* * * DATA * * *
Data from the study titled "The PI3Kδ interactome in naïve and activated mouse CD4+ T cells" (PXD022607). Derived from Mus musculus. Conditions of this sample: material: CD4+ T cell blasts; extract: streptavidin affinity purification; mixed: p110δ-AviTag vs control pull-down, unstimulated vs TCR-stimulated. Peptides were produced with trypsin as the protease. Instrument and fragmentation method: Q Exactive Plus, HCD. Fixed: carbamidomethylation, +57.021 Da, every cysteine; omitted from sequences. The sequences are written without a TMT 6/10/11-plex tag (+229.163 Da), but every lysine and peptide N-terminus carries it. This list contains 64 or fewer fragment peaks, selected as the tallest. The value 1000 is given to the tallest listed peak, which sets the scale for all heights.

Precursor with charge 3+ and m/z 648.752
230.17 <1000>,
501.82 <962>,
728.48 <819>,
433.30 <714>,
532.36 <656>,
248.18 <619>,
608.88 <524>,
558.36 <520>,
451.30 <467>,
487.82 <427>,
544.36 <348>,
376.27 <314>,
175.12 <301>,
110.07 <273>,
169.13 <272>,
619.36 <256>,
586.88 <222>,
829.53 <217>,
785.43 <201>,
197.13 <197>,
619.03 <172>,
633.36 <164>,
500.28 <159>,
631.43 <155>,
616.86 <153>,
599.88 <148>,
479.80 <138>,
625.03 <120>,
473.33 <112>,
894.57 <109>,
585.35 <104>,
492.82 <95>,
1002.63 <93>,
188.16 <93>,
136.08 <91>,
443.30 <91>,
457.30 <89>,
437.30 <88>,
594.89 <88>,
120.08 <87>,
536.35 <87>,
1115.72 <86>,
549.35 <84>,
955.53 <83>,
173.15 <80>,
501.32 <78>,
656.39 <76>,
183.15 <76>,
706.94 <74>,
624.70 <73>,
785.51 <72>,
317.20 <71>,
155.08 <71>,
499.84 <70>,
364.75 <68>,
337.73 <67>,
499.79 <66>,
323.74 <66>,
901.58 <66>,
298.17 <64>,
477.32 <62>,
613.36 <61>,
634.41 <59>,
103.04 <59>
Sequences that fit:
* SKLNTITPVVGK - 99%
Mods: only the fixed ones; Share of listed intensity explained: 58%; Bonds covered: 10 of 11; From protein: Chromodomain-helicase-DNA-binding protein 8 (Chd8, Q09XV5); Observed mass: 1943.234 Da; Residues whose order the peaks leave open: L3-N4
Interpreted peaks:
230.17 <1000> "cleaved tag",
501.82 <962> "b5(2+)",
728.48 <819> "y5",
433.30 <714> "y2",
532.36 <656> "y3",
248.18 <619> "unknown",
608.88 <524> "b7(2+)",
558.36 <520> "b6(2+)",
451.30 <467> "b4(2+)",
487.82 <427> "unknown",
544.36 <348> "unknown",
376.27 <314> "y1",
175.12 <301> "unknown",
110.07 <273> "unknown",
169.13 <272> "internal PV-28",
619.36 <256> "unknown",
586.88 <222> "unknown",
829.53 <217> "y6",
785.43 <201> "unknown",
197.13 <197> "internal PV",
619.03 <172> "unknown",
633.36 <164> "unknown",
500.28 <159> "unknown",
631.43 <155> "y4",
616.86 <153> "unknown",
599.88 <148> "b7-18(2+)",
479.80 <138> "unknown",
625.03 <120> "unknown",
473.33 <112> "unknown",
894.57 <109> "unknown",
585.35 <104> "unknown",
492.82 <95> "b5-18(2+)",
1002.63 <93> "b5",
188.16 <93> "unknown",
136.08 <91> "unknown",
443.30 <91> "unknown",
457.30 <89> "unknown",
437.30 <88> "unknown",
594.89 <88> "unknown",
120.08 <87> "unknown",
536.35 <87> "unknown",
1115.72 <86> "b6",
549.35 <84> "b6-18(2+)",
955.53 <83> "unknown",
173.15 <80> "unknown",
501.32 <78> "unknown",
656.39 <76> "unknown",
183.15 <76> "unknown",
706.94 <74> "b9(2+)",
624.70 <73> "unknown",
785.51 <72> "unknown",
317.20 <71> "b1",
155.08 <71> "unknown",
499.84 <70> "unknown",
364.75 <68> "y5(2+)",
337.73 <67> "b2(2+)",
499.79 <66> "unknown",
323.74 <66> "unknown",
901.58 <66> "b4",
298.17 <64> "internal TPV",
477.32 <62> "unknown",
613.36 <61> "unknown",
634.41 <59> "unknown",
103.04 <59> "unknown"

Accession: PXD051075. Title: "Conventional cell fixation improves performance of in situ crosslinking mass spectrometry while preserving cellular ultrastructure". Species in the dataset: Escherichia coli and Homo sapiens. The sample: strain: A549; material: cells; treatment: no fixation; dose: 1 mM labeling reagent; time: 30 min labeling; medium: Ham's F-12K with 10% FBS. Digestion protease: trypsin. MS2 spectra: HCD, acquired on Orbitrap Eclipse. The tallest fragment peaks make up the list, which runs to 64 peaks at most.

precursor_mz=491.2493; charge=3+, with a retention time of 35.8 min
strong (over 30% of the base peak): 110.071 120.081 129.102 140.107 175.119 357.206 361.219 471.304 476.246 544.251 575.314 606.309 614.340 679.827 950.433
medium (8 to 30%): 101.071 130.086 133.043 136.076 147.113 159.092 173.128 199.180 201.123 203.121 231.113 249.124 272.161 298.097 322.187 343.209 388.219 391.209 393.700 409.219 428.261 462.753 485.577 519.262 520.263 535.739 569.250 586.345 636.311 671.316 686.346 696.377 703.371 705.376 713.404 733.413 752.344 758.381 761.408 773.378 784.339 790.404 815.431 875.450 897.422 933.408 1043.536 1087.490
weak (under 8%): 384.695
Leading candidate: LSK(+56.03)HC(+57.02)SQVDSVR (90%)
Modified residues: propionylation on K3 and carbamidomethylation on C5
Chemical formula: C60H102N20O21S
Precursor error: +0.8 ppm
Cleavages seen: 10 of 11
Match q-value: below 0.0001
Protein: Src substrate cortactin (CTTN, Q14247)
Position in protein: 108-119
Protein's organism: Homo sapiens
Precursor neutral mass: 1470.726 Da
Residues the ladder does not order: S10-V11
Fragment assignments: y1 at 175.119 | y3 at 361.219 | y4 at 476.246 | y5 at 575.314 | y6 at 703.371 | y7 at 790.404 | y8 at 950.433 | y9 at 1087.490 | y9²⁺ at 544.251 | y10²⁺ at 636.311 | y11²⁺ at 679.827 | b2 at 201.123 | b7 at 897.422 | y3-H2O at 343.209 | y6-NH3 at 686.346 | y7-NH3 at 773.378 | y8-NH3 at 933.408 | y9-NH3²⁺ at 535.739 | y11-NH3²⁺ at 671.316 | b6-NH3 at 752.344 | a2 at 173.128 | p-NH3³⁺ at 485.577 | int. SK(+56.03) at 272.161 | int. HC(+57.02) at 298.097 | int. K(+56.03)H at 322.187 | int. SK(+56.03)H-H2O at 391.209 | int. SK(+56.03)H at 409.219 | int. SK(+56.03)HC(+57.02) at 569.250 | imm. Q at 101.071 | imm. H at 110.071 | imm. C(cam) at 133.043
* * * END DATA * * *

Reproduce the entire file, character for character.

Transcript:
Data from the study titled "The PI3Kδ interactome in naïve and activated mouse CD4+ T cells" (PXD022607). Derived from Mus musculus. Conditions of this sample: material: CD4+ T cell blasts; extract: streptavidin affinity purification; mixed: p110δ-AviTag vs control pull-down, unstimulated vs TCR-stimulated. Peptides were produced with trypsin as the protease. Instrument and fragmentation method: Q Exactive Plus, HCD. Fixed: carbamidomethylation, +57.021 Da, every cysteine; omitted from sequences. The sequences are written without a TMT 6/10/11-plex tag (+229.163 Da), but every lysine and peptide N-terminus carries it. This list contains 64 or fewer fragment peaks, selected as the tallest. The value 1000 is given to the tallest listed peak, which sets the scale for all heights.

Precursor with charge 3+ and m/z 648.752
230.17 <1000>,
501.82 <962>,
728.48 <819>,
433.30 <714>,
532.36 <656>,
248.18 <619>,
608.88 <524>,
558.36 <520>,
451.30 <467>,
487.82 <427>,
544.36 <348>,
376.27 <314>,
175.12 <301>,
110.07 <273>,
169.13 <272>,
619.36 <256>,
586.88 <222>,
829.53 <217>,
785.43 <201>,
197.13 <197>,
619.03 <172>,
633.36 <164>,
500.28 <159>,
631.43 <155>,
616.86 <153>,
599.88 <148>,
479.80 <138>,
625.03 <120>,
473.33 <112>,
894.57 <109>,
585.35 <104>,
492.82 <95>,
1002.63 <93>,
188.16 <93>,
136.08 <91>,
443.30 <91>,
457.30 <89>,
437.30 <88>,
594.89 <88>,
120.08 <87>,
536.35 <87>,
1115.72 <86>,
549.35 <84>,
955.53 <83>,
173.15 <80>,
501.32 <78>,
656.39 <76>,
183.15 <76>,
706.94 <74>,
624.70 <73>,
785.51 <72>,
317.20 <71>,
155.08 <71>,
499.84 <70>,
364.75 <68>,
337.73 <67>,
499.79 <66>,
323.74 <66>,
901.58 <66>,
298.17 <64>,
477.32 <62>,
613.36 <61>,
634.41 <59>,
103.04 <59>
Sequences that fit:
* SKLNTITPVVGK - 99%
Mods: only the fixed ones; Share of listed intensity explained: 58%; Bonds covered: 10 of 11; From protein: Chromodomain-helicase-DNA-binding protein 8 (Chd8, Q09XV5); Observed mass: 1943.234 Da; Residues whose order the peaks leave open: L3-N4
Interpreted peaks:
230.17 <1000> "cleaved tag",
501.82 <962> "b5(2+)",
728.48 <819> "y5",
433.30 <714> "y2",
532.36 <656> "y3",
248.18 <619> "unknown",
608.88 <524> "b7(2+)",
558.36 <520> "b6(2+)",
451.30 <467> "b4(2+)",
487.82 <427> "unknown",
544.36 <348> "unknown",
376.27 <314> "y1",
175.12 <301> "unknown",
110.07 <273> "unknown",
169.13 <272> "internal PV-28",
619.36 <256> "unknown",
586.88 <222> "unknown",
829.53 <217> "y6",
785.43 <201> "unknown",
197.13 <197> "internal PV",
619.03 <172> "unknown",
633.36 <164> "unknown",
500.28 <159> "unknown",
631.43 <155> "y4",
616.86 <153> "unknown",
599.88 <148> "b7-18(2+)",
479.80 <138> "unknown",
625.03 <120> "unknown",
473.33 <112> "unknown",
894.57 <109> "unknown",
585.35 <104> "unknown",
492.82 <95> "b5-18(2+)",
1002.63 <93> "b5",
188.16 <93> "unknown",
136.08 <91> "unknown",
443.30 <91> "unknown",
457.30 <89> "unknown",
437.30 <88> "unknown",
594.89 <88> "unknown",
120.08 <87> "unknown",
536.35 <87> "unknown",
1115.72 <86> "b6",
549.35 <84> "b6-18(2+)",
955.53 <83> "unknown",
173.15 <80> "unknown",
501.32 <78> "unknown",
656.39 <76> "unknown",
183.15 <76> "unknown",
706.94 <74> "b9(2+)",
624.70 <73> "unknown",
785.51 <72> "unknown",
317.20 <71> "b1",
155.08 <71> "unknown",
499.84 <70> "unknown",
364.75 <68> "y5(2+)",
337.73 <67> "b2(2+)",
499.79 <66> "unknown",
323.74 <66> "unknown",
901.58 <66> "b4",
298.17 <64> "internal TPV",
477.32 <62> "unknown",
613.36 <61> "unknown",
634.41 <59> "unknown",
103.04 <59> "unknown"

Accession: PXD051075. Title: "Conventional cell fixation improves performance of in situ crosslinking mass spectrometry while preserving cellular ultrastructure". Species in the dataset: Escherichia coli and Homo sapiens. The sample: strain: A549; material: cells; treatment: no fixation; dose: 1 mM labeling reagent; time: 30 min labeling; medium: Ham's F-12K with 10% FBS. Digestion protease: trypsin. MS2 spectra: HCD, acquired on Orbitrap Eclipse. The tallest fragment peaks make up the list, which runs to 64 peaks at most.

precursor_mz=491.2493; charge=3+, with a retention time of 35.8 min
strong (over 30% of the base peak): 110.071 120.081 129.102 140.107 175.119 357.206 361.219 471.304 476.246 544.251 575.314 606.309 614.340 679.827 950.433
medium (8 to 30%): 101.071 130.086 133.043 136.076 147.113 159.092 173.128 199.180 201.123 203.121 231.113 249.124 272.161 298.097 322.187 343.209 388.219 391.209 393.700 409.219 428.261 462.753 485.577 519.262 520.263 535.739 569.250 586.345 636.311 671.316 686.346 696.377 703.371 705.376 713.404 733.413 752.344 758.381 761.408 773.378 784.339 790.404 815.431 875.450 897.422 933.408 1043.536 1087.490
weak (under 8%): 384.695
Leading candidate: LSK(+56.03)HC(+57.02)SQVDSVR (90%)
Modified residues: propionylation on K3 and carbamidomethylation on C5
Chemical formula: C60H102N20O21S
Precursor error: +0.8 ppm
Cleavages seen: 10 of 11
Match q-value: below 0.0001
Protein: Src substrate cortactin (CTTN, Q14247)
Position in protein: 108-119
Protein's organism: Homo sapiens
Precursor neutral mass: 1470.726 Da
Residues the ladder does not order: S10-V11
Fragment assignments: y1 at 175.119 | y3 at 361.219 | y4 at 476.246 | y5 at 575.314 | y6 at 703.371 | y7 at 790.404 | y8 at 950.433 | y9 at 1087.490 | y9²⁺ at 544.251 | y10²⁺ at 636.311 | y11²⁺ at 679.827 | b2 at 201.123 | b7 at 897.422 | y3-H2O at 343.209 | y6-NH3 at 686.346 | y7-NH3 at 773.378 | y8-NH3 at 933.408 | y9-NH3²⁺ at 535.739 | y11-NH3²⁺ at 671.316 | b6-NH3 at 752.344 | a2 at 173.128 | p-NH3³⁺ at 485.577 | int. SK(+56.03) at 272.161 | int. HC(+57.02) at 298.097 | int. K(+56.03)H at 322.187 | int. SK(+56.03)H-H2O at 391.209 | int. SK(+56.03)H at 409.219 | int. SK(+56.03)HC(+57.02) at 569.250 | imm. Q at 101.071 | imm. H at 110.071 | imm. C(cam) at 133.043